The right to clean air
If the city’s air quality over the past few years is any guide, the haze season is fast approaching, which usually sets off a PM2.5 crisis. Haze season is the outcome of a combination of man-made environmental destruction paired with the forces of nature. During this season, low air pressure from China causes air stagnation, which leads to more air pollution as particles from factory emissions and vehicle engine fumes hover in the atmosphere.
This haze has changed the way of life for Bangkok citizens. As the season of mask wearing — around long before Covid-19 — emerges, denizens cover up to protect themselves from PM2.5. In the past few years, state agencies have prepared passive, short-term measures such as water spraying or air filter machines to help alleviate the problem, but to little avail.
Yet there is some good news. Earlier this month, the Thailand Clean Air Network, a civil rights group, launched a campaign for a bill called the Clear Air Regulatory Bill, drafted by law professors. The bill was submitted to House speaker Chuan Leekpai on Sept 17.
This month, the group also launched a signature campaign to back up the landmark bill. The bill has 124 sections that will lay down a framework for how authorities and local administration bodies can better regulate and manage air pollution, addressing the pitfalls of existing environmental laws and mechanisms.
Under the current legal and bureaucratic apparatus, polluters — factories, farmers who set fire to farm waste or even polluting vehicles — are often let off the hook because the Pollution Control Department (PCD) has no real power to penalise the culprits.
Currently, many state agencies are dealing with various kinds of pollution. The Ministry of Industry tackles polluting factories while the Department of Land Transport under the Transport Ministry is allowed to fine or even order vehicles off the road.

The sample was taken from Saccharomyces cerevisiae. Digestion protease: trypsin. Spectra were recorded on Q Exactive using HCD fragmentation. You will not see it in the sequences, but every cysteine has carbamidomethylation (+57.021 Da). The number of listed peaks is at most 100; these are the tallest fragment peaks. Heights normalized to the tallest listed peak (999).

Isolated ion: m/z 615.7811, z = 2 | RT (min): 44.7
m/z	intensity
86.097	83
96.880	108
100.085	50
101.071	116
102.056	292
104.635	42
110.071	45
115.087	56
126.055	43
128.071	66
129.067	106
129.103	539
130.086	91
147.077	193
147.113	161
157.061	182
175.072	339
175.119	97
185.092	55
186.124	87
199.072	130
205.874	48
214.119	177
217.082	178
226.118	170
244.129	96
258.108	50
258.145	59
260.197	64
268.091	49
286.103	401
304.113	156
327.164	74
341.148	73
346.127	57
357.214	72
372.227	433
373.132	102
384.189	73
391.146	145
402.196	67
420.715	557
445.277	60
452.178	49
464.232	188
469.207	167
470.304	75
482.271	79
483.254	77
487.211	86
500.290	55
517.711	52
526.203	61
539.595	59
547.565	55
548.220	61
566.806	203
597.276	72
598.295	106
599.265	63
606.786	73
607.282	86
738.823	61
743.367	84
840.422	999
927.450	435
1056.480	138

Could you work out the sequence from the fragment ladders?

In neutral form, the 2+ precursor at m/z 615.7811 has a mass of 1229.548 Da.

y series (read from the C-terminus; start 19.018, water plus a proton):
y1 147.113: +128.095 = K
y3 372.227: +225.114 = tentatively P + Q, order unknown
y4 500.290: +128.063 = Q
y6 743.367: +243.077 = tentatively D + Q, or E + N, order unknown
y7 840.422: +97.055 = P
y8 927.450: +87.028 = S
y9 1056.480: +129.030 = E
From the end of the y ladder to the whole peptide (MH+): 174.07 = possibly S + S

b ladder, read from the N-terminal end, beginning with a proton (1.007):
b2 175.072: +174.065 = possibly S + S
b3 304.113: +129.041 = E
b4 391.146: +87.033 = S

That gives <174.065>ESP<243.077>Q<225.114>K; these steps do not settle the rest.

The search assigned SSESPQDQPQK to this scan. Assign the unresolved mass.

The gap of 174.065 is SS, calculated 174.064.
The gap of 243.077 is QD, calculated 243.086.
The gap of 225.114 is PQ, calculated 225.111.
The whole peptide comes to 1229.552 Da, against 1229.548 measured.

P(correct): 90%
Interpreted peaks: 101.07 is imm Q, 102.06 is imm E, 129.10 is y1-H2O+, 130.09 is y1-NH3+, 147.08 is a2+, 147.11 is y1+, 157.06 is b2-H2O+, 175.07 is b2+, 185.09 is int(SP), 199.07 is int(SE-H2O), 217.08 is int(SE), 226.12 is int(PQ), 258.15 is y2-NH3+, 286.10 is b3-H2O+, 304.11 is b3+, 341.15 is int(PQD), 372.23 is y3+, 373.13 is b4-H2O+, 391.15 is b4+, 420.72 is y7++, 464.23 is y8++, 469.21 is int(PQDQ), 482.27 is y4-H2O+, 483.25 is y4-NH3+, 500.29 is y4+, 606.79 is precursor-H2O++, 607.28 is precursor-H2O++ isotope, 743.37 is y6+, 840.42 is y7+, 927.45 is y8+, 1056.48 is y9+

In reality, we hardly ever see the Department of Industrial Works shut down polluting factories, nor do see the Department of Land Transport remove cars from streets.
The 1992 Environmental Act is good, but not enough. Under this law, citizens cannot sue polluters for polluting air that makes people ill. The law authorises state agencies to sue air polluters. So, there is not much people can do if state agencies don’t do their work. But this new bill will be a game changer.
The first chapter of the bill clearly defines clean air and makes access to it a basic right. Making clean air a basic right will allow citizens to sue air polluters.
The bill will give local administration organisations the right to manage and deal with air pollution instead of waiting for orders that may never come from central government.
It calls for a regulatory body to oversee and make sure state agencies and ministries work to combat pollution.
Meanwhile, a clean air fund will be established to support activities such as coverage of expenditure to file cases with courts, fund research and development, and other local activities to promote clean air. More importantly, the bill also touches on transboundary air pollution and has a penalty clause.
The real challenge is how quickly this bill will be passed. It is reported that House Speaker Chuan Leekpai said the bill will be put into the law deliberating pipeline. Yet the current political situation might cause a delay. As of now, the House seems focused on the charter rewrite.
But does the House have to wait? A right to clean air is the most important of all rights, something we all deserve and cannot live without.